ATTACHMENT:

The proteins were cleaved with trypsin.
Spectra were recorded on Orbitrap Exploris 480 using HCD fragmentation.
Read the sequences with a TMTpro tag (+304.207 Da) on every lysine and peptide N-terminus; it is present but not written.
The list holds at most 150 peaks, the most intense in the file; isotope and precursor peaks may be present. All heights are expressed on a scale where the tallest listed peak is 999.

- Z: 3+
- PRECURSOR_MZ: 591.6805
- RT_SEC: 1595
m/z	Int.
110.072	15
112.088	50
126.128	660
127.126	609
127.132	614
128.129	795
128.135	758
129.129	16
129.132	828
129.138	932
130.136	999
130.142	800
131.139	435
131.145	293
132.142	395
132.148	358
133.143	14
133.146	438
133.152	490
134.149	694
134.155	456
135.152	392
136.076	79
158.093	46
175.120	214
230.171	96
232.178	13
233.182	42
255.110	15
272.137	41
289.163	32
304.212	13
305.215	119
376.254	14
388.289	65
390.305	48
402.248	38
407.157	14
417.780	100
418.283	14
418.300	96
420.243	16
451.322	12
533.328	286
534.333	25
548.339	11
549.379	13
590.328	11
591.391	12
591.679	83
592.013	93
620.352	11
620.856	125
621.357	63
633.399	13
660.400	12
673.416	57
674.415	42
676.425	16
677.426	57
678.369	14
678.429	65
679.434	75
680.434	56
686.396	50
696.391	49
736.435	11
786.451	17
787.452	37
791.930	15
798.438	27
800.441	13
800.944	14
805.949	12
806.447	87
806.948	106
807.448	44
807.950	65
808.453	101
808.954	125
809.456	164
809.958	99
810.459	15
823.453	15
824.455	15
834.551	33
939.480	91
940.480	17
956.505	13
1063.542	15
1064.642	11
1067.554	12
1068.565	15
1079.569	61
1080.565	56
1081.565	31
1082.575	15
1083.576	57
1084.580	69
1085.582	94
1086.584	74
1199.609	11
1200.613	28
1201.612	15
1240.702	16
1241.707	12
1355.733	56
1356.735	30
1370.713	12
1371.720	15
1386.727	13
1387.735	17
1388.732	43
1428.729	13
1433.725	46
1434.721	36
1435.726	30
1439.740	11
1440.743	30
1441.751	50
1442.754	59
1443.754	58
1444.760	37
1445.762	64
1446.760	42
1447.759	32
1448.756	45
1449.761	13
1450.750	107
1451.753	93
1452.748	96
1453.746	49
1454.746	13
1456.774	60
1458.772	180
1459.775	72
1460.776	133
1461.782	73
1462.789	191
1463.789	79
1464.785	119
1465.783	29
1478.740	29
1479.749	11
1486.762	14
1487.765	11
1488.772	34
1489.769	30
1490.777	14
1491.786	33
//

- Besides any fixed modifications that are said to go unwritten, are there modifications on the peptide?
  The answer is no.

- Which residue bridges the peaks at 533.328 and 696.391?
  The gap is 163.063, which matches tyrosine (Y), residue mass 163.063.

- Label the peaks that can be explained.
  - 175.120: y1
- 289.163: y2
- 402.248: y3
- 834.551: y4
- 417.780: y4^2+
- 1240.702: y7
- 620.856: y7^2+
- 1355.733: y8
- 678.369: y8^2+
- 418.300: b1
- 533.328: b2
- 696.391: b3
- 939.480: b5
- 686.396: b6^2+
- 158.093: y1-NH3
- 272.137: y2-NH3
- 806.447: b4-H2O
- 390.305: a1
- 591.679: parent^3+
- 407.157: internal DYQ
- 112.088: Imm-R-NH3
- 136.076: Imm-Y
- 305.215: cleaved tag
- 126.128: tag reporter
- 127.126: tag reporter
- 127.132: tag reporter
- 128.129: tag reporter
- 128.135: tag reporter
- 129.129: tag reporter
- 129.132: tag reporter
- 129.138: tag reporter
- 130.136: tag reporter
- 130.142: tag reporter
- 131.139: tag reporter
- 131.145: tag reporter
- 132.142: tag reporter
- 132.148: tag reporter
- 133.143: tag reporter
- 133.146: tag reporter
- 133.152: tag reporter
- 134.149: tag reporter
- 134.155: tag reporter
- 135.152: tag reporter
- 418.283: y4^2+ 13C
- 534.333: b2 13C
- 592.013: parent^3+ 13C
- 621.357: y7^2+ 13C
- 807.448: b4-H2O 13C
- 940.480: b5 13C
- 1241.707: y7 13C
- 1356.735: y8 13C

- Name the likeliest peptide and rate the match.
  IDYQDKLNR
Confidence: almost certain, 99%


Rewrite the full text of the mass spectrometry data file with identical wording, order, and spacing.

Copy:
The proteins were cleaved with trypsin.
Spectra were recorded on Orbitrap Exploris 480 using HCD fragmentation.
Read the sequences with a TMTpro tag (+304.207 Da) on every lysine and peptide N-terminus; it is present but not written.
The list holds at most 150 peaks, the most intense in the file; isotope and precursor peaks may be present. All heights are expressed on a scale where the tallest listed peak is 999.

- Z: 3+
- PRECURSOR_MZ: 591.6805
- RT_SEC: 1595
m/z	Int.
110.072	15
112.088	50
126.128	660
127.126	609
127.132	614
128.129	795
128.135	758
129.129	16
129.132	828
129.138	932
130.136	999
130.142	800
131.139	435
131.145	293
132.142	395
132.148	358
133.143	14
133.146	438
133.152	490
134.149	694
134.155	456
135.152	392
136.076	79
158.093	46
175.120	214
230.171	96
232.178	13
233.182	42
255.110	15
272.137	41
289.163	32
304.212	13
305.215	119
376.254	14
388.289	65
390.305	48
402.248	38
407.157	14
417.780	100
418.283	14
418.300	96
420.243	16
451.322	12
533.328	286
534.333	25
548.339	11
549.379	13
590.328	11
591.391	12
591.679	83
592.013	93
620.352	11
620.856	125
621.357	63
633.399	13
660.400	12
673.416	57
674.415	42
676.425	16
677.426	57
678.369	14
678.429	65
679.434	75
680.434	56
686.396	50
696.391	49
736.435	11
786.451	17
787.452	37
791.930	15
798.438	27
800.441	13
800.944	14
805.949	12
806.447	87
806.948	106
807.448	44
807.950	65
808.453	101
808.954	125
809.456	164
809.958	99
810.459	15
823.453	15
824.455	15
834.551	33
939.480	91
940.480	17
956.505	13
1063.542	15
1064.642	11
1067.554	12
1068.565	15
1079.569	61
1080.565	56
1081.565	31
1082.575	15
1083.576	57
1084.580	69
1085.582	94
1086.584	74
1199.609	11
1200.613	28
1201.612	15
1240.702	16
1241.707	12
1355.733	56
1356.735	30
1370.713	12
1371.720	15
1386.727	13
1387.735	17
1388.732	43
1428.729	13
1433.725	46
1434.721	36
1435.726	30
1439.740	11
1440.743	30
1441.751	50
1442.754	59
1443.754	58
1444.760	37
1445.762	64
1446.760	42
1447.759	32
1448.756	45
1449.761	13
1450.750	107
1451.753	93
1452.748	96
1453.746	49
1454.746	13
1456.774	60
1458.772	180
1459.775	72
1460.776	133
1461.782	73
1462.789	191
1463.789	79
1464.785	119
1465.783	29
1478.740	29
1479.749	11
1486.762	14
1487.765	11
1488.772	34
1489.769	30
1490.777	14
1491.786	33
//

- Besides any fixed modifications that are said to go unwritten, are there modifications on the peptide?
  The answer is no.

- Which residue bridges the peaks at 533.328 and 696.391?
  The gap is 163.063, which matches tyrosine (Y), residue mass 163.063.

- Label the peaks that can be explained.
  - 175.120: y1
- 289.163: y2
- 402.248: y3
- 834.551: y4
- 417.780: y4^2+
- 1240.702: y7
- 620.856: y7^2+
- 1355.733: y8
- 678.369: y8^2+
- 418.300: b1
- 533.328: b2
- 696.391: b3
- 939.480: b5
- 686.396: b6^2+
- 158.093: y1-NH3
- 272.137: y2-NH3
- 806.447: b4-H2O
- 390.305: a1
- 591.679: parent^3+
- 407.157: internal DYQ
- 112.088: Imm-R-NH3
- 136.076: Imm-Y
- 305.215: cleaved tag
- 126.128: tag reporter
- 127.126: tag reporter
- 127.132: tag reporter
- 128.129: tag reporter
- 128.135: tag reporter
- 129.129: tag reporter
- 129.132: tag reporter
- 129.138: tag reporter
- 130.136: tag reporter
- 130.142: tag reporter
- 131.139: tag reporter
- 131.145: tag reporter
- 132.142: tag reporter
- 132.148: tag reporter
- 133.143: tag reporter
- 133.146: tag reporter
- 133.152: tag reporter
- 134.149: tag reporter
- 134.155: tag reporter
- 135.152: tag reporter
- 418.283: y4^2+ 13C
- 534.333: b2 13C
- 592.013: parent^3+ 13C
- 621.357: y7^2+ 13C
- 807.448: b4-H2O 13C
- 940.480: b5 13C
- 1241.707: y7 13C
- 1356.735: y8 13C

- Name the likeliest peptide and rate the match.
  IDYQDKLNR
Confidence: almost certain, 99%